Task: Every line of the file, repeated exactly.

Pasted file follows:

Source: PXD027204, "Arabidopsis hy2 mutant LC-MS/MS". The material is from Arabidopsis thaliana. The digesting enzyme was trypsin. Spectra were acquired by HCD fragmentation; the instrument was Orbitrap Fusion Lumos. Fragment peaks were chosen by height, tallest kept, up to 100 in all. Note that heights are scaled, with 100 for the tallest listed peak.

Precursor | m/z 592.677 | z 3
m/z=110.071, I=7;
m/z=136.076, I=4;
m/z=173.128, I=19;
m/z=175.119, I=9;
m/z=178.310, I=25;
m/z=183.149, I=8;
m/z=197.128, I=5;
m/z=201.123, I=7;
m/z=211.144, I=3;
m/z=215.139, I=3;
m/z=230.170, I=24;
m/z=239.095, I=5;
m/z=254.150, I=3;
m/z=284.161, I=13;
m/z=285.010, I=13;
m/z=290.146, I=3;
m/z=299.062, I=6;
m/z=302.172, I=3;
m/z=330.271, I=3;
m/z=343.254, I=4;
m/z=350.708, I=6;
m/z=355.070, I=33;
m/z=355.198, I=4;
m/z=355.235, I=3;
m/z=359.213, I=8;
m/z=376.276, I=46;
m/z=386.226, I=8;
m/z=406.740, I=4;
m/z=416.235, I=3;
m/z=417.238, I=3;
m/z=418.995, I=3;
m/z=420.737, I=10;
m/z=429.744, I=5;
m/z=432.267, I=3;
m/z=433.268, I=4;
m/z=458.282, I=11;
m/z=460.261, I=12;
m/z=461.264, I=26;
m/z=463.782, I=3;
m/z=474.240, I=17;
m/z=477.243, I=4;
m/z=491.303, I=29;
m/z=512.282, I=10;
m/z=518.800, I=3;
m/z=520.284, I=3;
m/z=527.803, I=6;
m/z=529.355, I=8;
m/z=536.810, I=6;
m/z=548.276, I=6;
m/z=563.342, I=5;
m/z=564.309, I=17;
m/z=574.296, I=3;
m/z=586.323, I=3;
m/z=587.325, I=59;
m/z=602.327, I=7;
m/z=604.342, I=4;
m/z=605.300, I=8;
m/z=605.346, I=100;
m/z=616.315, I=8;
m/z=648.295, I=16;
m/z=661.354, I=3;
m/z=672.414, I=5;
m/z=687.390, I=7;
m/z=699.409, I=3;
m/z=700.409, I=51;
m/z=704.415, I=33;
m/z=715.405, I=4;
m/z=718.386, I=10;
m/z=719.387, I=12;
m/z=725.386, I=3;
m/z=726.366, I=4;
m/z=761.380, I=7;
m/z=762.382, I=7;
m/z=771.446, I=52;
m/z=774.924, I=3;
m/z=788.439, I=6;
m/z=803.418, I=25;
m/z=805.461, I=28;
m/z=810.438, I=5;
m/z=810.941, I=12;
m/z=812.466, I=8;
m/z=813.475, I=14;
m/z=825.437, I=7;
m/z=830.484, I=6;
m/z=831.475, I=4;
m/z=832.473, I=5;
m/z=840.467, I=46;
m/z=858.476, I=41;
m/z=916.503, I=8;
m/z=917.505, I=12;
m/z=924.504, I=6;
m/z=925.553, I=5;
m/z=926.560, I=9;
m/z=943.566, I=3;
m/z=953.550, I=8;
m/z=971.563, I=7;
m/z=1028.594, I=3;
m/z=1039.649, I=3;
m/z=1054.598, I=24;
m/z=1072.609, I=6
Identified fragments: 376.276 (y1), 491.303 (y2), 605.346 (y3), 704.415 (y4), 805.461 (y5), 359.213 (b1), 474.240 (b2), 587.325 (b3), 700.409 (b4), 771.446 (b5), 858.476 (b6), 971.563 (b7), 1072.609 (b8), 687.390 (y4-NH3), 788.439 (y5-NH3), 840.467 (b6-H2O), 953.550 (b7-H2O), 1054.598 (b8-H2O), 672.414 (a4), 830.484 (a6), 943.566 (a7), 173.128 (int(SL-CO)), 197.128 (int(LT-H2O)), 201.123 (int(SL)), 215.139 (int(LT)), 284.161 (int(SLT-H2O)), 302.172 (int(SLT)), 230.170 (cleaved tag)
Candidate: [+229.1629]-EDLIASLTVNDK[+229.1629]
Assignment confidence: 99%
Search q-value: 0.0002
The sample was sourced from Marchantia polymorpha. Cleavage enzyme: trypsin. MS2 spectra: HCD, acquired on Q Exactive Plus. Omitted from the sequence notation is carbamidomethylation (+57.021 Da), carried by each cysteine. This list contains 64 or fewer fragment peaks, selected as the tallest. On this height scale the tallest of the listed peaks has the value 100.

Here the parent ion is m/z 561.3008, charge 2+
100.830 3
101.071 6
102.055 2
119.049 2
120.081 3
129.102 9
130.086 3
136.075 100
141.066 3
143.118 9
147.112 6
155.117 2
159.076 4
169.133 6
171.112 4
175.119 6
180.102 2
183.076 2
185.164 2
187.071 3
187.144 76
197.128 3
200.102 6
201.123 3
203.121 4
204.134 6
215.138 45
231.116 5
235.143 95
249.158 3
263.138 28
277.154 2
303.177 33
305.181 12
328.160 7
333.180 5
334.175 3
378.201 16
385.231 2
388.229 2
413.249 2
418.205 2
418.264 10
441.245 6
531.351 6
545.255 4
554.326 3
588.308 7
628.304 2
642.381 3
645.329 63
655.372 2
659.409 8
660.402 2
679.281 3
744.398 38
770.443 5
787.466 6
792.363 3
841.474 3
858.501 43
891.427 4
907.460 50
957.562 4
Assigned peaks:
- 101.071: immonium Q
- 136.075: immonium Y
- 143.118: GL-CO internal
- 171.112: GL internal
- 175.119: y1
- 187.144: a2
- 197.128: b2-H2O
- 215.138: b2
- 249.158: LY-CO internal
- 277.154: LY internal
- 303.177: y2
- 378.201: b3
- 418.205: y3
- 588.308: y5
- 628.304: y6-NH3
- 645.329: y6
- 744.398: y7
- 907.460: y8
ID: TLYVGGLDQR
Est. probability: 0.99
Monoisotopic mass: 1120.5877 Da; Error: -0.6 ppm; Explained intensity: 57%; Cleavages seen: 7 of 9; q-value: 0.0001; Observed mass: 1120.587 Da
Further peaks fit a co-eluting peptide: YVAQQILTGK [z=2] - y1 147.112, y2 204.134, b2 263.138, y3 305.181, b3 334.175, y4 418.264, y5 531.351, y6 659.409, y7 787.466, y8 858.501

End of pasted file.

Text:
Source: PXD027204, "Arabidopsis hy2 mutant LC-MS/MS". The material is from Arabidopsis thaliana. The digesting enzyme was trypsin. Spectra were acquired by HCD fragmentation; the instrument was Orbitrap Fusion Lumos. Fragment peaks were chosen by height, tallest kept, up to 100 in all. Note that heights are scaled, with 100 for the tallest listed peak.

Precursor | m/z 592.677 | z 3
m/z=110.071, I=7;
m/z=136.076, I=4;
m/z=173.128, I=19;
m/z=175.119, I=9;
m/z=178.310, I=25;
m/z=183.149, I=8;
m/z=197.128, I=5;
m/z=201.123, I=7;
m/z=211.144, I=3;
m/z=215.139, I=3;
m/z=230.170, I=24;
m/z=239.095, I=5;
m/z=254.150, I=3;
m/z=284.161, I=13;
m/z=285.010, I=13;
m/z=290.146, I=3;
m/z=299.062, I=6;
m/z=302.172, I=3;
m/z=330.271, I=3;
m/z=343.254, I=4;
m/z=350.708, I=6;
m/z=355.070, I=33;
m/z=355.198, I=4;
m/z=355.235, I=3;
m/z=359.213, I=8;
m/z=376.276, I=46;
m/z=386.226, I=8;
m/z=406.740, I=4;
m/z=416.235, I=3;
m/z=417.238, I=3;
m/z=418.995, I=3;
m/z=420.737, I=10;
m/z=429.744, I=5;
m/z=432.267, I=3;
m/z=433.268, I=4;
m/z=458.282, I=11;
m/z=460.261, I=12;
m/z=461.264, I=26;
m/z=463.782, I=3;
m/z=474.240, I=17;
m/z=477.243, I=4;
m/z=491.303, I=29;
m/z=512.282, I=10;
m/z=518.800, I=3;
m/z=520.284, I=3;
m/z=527.803, I=6;
m/z=529.355, I=8;
m/z=536.810, I=6;
m/z=548.276, I=6;
m/z=563.342, I=5;
m/z=564.309, I=17;
m/z=574.296, I=3;
m/z=586.323, I=3;
m/z=587.325, I=59;
m/z=602.327, I=7;
m/z=604.342, I=4;
m/z=605.300, I=8;
m/z=605.346, I=100;
m/z=616.315, I=8;
m/z=648.295, I=16;
m/z=661.354, I=3;
m/z=672.414, I=5;
m/z=687.390, I=7;
m/z=699.409, I=3;
m/z=700.409, I=51;
m/z=704.415, I=33;
m/z=715.405, I=4;
m/z=718.386, I=10;
m/z=719.387, I=12;
m/z=725.386, I=3;
m/z=726.366, I=4;
m/z=761.380, I=7;
m/z=762.382, I=7;
m/z=771.446, I=52;
m/z=774.924, I=3;
m/z=788.439, I=6;
m/z=803.418, I=25;
m/z=805.461, I=28;
m/z=810.438, I=5;
m/z=810.941, I=12;
m/z=812.466, I=8;
m/z=813.475, I=14;
m/z=825.437, I=7;
m/z=830.484, I=6;
m/z=831.475, I=4;
m/z=832.473, I=5;
m/z=840.467, I=46;
m/z=858.476, I=41;
m/z=916.503, I=8;
m/z=917.505, I=12;
m/z=924.504, I=6;
m/z=925.553, I=5;
m/z=926.560, I=9;
m/z=943.566, I=3;
m/z=953.550, I=8;
m/z=971.563, I=7;
m/z=1028.594, I=3;
m/z=1039.649, I=3;
m/z=1054.598, I=24;
m/z=1072.609, I=6
Identified fragments: 376.276 (y1), 491.303 (y2), 605.346 (y3), 704.415 (y4), 805.461 (y5), 359.213 (b1), 474.240 (b2), 587.325 (b3), 700.409 (b4), 771.446 (b5), 858.476 (b6), 971.563 (b7), 1072.609 (b8), 687.390 (y4-NH3), 788.439 (y5-NH3), 840.467 (b6-H2O), 953.550 (b7-H2O), 1054.598 (b8-H2O), 672.414 (a4), 830.484 (a6), 943.566 (a7), 173.128 (int(SL-CO)), 197.128 (int(LT-H2O)), 201.123 (int(SL)), 215.139 (int(LT)), 284.161 (int(SLT-H2O)), 302.172 (int(SLT)), 230.170 (cleaved tag)
Candidate: [+229.1629]-EDLIASLTVNDK[+229.1629]
Assignment confidence: 99%
Search q-value: 0.0002
The sample was sourced from Marchantia polymorpha. Cleavage enzyme: trypsin. MS2 spectra: HCD, acquired on Q Exactive Plus. Omitted from the sequence notation is carbamidomethylation (+57.021 Da), carried by each cysteine. This list contains 64 or fewer fragment peaks, selected as the tallest. On this height scale the tallest of the listed peaks has the value 100.

Here the parent ion is m/z 561.3008, charge 2+
100.830 3
101.071 6
102.055 2
119.049 2
120.081 3
129.102 9
130.086 3
136.075 100
141.066 3
143.118 9
147.112 6
155.117 2
159.076 4
169.133 6
171.112 4
175.119 6
180.102 2
183.076 2
185.164 2
187.071 3
187.144 76
197.128 3
200.102 6
201.123 3
203.121 4
204.134 6
215.138 45
231.116 5
235.143 95
249.158 3
263.138 28
277.154 2
303.177 33
305.181 12
328.160 7
333.180 5
334.175 3
378.201 16
385.231 2
388.229 2
413.249 2
418.205 2
418.264 10
441.245 6
531.351 6
545.255 4
554.326 3
588.308 7
628.304 2
642.381 3
645.329 63
655.372 2
659.409 8
660.402 2
679.281 3
744.398 38
770.443 5
787.466 6
792.363 3
841.474 3
858.501 43
891.427 4
907.460 50
957.562 4
Assigned peaks:
- 101.071: immonium Q
- 136.075: immonium Y
- 143.118: GL-CO internal
- 171.112: GL internal
- 175.119: y1
- 187.144: a2
- 197.128: b2-H2O
- 215.138: b2
- 249.158: LY-CO internal
- 277.154: LY internal
- 303.177: y2
- 378.201: b3
- 418.205: y3
- 588.308: y5
- 628.304: y6-NH3
- 645.329: y6
- 744.398: y7
- 907.460: y8
ID: TLYVGGLDQR
Est. probability: 0.99
Monoisotopic mass: 1120.5877 Da; Error: -0.6 ppm; Explained intensity: 57%; Cleavages seen: 7 of 9; q-value: 0.0001; Observed mass: 1120.587 Da
Further peaks fit a co-eluting peptide: YVAQQILTGK [z=2] - y1 147.112, y2 204.134, b2 263.138, y3 305.181, b3 334.175, y4 418.264, y5 531.351, y6 659.409, y7 787.466, y8 858.501